The rituals would continue until bedtime. Every night, David would stare out the window at his neighbors’ rooftops. He found the symmetry calming.
“I have a physiological response,” he said. “My shoulders relax. My head calms down and it's kind of nice.”
But it wasn’t so nice for Kristen. While she took care of the house and their two children, daughter Emily and son Parker, David was fixated on himself. When things didn’t go exactly as planned, he’d obsess endlessly. It happened one Thanksgiving when there was garlic in the mashed potatoes. According to David, garlic didn’t belong in the mashed potatoes at Thanksgiving dinner.
“I would sit there and I would complain about it,” David recounted. “And I'd bring it up constantly to Kristen. And then she would get on my case, because she would be very confused. She thinks I look like a baby and I think this is completely unfair, but I don't know how else to react. And so that would set me off.”
In recalling the incident, Kristen said, “I’m thinking how am I going to do this the rest of my life?”
Things were spiraling out of control until March 13, 2008. Kristen, a speech therapist who works with autistic children, was doing research for a client when she came across an online quiz. It was a test of Asperger’s Syndrome, an autism spectrum disorder characterized by repetitive tendencies, obsessive interest in several narrow subjects, difficulty reading the emotions of others and social difficulties. When she started reading the questions, Kristen says, she realized her husband had Asperger’s.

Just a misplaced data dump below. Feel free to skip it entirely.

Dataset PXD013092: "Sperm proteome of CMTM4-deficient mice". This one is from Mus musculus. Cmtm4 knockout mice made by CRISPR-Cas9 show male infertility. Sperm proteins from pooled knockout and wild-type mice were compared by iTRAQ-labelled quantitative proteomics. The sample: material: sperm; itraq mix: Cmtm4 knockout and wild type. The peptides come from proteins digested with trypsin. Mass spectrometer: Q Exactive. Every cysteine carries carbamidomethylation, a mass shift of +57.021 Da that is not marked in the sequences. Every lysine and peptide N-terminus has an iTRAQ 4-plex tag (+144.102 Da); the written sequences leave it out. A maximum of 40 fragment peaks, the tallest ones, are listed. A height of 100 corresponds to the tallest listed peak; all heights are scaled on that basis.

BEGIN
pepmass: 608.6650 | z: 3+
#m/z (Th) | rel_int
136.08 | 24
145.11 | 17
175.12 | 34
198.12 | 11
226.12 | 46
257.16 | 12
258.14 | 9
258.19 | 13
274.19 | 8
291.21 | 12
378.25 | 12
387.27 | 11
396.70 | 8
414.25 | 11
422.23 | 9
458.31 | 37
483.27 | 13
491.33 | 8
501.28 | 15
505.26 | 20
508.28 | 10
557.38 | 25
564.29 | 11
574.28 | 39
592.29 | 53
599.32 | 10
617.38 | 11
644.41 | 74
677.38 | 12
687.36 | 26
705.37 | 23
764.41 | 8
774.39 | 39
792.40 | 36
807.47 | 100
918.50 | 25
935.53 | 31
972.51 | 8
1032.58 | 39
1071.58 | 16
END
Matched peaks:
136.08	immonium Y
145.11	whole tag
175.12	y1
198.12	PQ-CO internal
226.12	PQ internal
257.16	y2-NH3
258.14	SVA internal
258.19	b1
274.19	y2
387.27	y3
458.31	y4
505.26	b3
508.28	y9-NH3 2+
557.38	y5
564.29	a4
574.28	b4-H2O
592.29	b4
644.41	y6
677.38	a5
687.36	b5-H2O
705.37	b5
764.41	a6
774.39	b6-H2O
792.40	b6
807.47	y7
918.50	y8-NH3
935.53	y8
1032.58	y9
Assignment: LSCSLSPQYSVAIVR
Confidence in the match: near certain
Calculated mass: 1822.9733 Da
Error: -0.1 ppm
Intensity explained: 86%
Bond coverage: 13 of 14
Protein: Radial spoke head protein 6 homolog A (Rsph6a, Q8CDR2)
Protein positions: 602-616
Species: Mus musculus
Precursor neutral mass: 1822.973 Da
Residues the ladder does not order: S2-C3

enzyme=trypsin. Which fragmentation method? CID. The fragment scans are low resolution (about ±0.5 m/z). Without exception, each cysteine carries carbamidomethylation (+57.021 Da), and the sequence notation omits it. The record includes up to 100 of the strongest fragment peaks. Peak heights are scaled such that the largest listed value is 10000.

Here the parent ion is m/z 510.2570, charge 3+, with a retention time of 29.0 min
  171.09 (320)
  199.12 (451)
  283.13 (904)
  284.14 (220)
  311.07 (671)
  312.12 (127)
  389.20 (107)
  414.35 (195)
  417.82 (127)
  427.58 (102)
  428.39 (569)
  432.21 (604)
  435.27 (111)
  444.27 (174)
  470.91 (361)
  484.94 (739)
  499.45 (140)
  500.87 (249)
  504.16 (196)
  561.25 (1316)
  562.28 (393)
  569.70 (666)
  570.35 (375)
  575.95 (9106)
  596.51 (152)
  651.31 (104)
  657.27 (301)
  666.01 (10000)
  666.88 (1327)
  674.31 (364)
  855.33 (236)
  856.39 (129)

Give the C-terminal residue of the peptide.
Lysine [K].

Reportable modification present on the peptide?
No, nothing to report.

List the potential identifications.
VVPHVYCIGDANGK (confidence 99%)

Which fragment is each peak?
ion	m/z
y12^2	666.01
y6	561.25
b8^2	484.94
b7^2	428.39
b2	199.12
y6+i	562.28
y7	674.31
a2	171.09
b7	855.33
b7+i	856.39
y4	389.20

“All of a sudden, the light bulb went off,” she said.
David Finch on Asperger's Diagnosis at 31: It was a 'moment of self-recognition'
She had David take the quiz, but didn’t tell him why or what it was about. The questions ranged from “Do you find it vitally important to remain undisturbed when you’re focusing on your special interests?” to “Do you feel tortured by certain clothes?” The longer the quiz went on, the more personally revealing the questions – and his answers – were.